Demand for personal computers and cellphones is waning, which might put downward pressure on DRAM chip prices.
Micron Technology, the memory chip behemoth, publishes profits this afternoon for its fiscal second quarter, which ended in February, despite significant headwinds for the firm and the memory sector in general.
After an outage at a plant in Japan run by a joint venture controlled by Western Digital (WDC) and Kioxia, NAND memory chip prices skyrocketed a few weeks ago. However, there are mounting fears about declining demand from the personal computer and smartphone industries, which might put downward pressure on DRAM chip prices. There are also persistent concerns about the supply chain, which are linked to both the ongoing Covid-19 outbreak (China declared a fresh lockdown in Shanghai this week) and the conflict in Ukraine.
Micron’s (MU) projection for the quarter is $7.5 billion in revenue, with non-GAAP profits of $1.95 per share. The estimate on Wall Street is $7.53 billion and $1.98 per share. The quarter is expected to bring in $1.9 billion in NAND sales and $5.5 billion in DRAM sales, according to analysts.
On a non-GAAP basis, Street consensus for the May quarter, as tracked by FactSet, calls for revenue of $8.1 billion and profits of $2.24 per share.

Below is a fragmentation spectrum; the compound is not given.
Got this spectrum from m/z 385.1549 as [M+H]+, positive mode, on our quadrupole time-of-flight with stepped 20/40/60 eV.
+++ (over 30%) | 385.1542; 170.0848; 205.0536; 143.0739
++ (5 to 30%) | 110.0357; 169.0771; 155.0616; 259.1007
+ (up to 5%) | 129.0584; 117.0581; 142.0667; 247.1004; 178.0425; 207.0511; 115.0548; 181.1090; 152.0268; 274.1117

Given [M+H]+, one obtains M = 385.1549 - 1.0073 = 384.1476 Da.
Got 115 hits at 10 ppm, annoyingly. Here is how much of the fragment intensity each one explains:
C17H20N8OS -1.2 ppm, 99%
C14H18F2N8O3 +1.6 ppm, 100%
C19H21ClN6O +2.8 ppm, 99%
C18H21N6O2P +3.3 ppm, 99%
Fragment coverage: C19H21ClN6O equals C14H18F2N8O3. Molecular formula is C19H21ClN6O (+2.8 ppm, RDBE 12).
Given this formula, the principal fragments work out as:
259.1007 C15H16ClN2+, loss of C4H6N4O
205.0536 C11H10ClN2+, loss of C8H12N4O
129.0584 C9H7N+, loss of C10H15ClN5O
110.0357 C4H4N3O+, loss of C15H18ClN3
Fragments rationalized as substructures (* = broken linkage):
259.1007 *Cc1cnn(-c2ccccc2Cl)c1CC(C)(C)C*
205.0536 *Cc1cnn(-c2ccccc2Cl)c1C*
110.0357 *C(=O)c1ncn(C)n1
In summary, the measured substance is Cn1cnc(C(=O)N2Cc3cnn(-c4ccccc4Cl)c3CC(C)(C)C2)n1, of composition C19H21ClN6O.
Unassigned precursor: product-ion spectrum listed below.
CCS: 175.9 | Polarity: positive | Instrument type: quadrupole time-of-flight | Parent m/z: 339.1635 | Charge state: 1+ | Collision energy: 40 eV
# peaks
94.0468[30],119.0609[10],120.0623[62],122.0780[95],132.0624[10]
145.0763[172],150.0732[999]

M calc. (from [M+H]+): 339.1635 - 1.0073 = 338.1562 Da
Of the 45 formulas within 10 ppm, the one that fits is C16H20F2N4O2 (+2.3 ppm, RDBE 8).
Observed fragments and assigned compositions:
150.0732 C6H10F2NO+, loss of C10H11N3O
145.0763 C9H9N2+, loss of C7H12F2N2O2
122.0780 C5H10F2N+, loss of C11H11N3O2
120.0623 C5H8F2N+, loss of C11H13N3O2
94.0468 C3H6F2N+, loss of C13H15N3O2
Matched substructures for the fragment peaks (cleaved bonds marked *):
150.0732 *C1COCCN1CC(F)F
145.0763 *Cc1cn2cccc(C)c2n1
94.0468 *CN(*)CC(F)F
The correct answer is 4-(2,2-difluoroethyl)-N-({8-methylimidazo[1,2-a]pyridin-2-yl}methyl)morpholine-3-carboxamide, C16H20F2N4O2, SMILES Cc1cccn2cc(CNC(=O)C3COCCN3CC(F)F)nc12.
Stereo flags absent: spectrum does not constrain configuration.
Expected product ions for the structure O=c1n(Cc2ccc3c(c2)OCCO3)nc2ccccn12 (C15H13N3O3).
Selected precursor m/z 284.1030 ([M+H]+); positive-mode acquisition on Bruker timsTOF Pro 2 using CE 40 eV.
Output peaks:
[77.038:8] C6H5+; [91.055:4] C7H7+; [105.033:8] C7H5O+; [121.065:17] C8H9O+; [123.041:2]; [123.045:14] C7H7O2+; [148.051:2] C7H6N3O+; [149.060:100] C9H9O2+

In a research note previewing the quarter, Citi analyst Chrstopher Danely writes that he expects February quarter results to be in line with guidance, but that the May outlook has the potential to above Street estimates. DRAM pricing is projected to rise in the second half of 2022, according to Danely, who has a Buy rating and a $120 target price on the company. This is due to low supply and recovering demand. He also points out that in late February, both Micron and Western Digital boosted NAND costs by around 10%, with spot pricing up about 3%.
Wedbush analyst Matt Bryson, who upgraded Micron’s stock to Outperform from Neutral after learning of the production problems at the Western/Kioxia joint venture, believes that memory market conditions haven’t been as strong as he had hoped. He says, “Softer PC production, handset build cuts, and less robust retail circumstances have limited the potential extent of the upwards swing we anticipated in NAND pricing, and similarly may prevent DRAM from experiencing more dramatic upticks.” Bryson, on the other hand, believes the company is still inexpensive in light of forecast profits growth.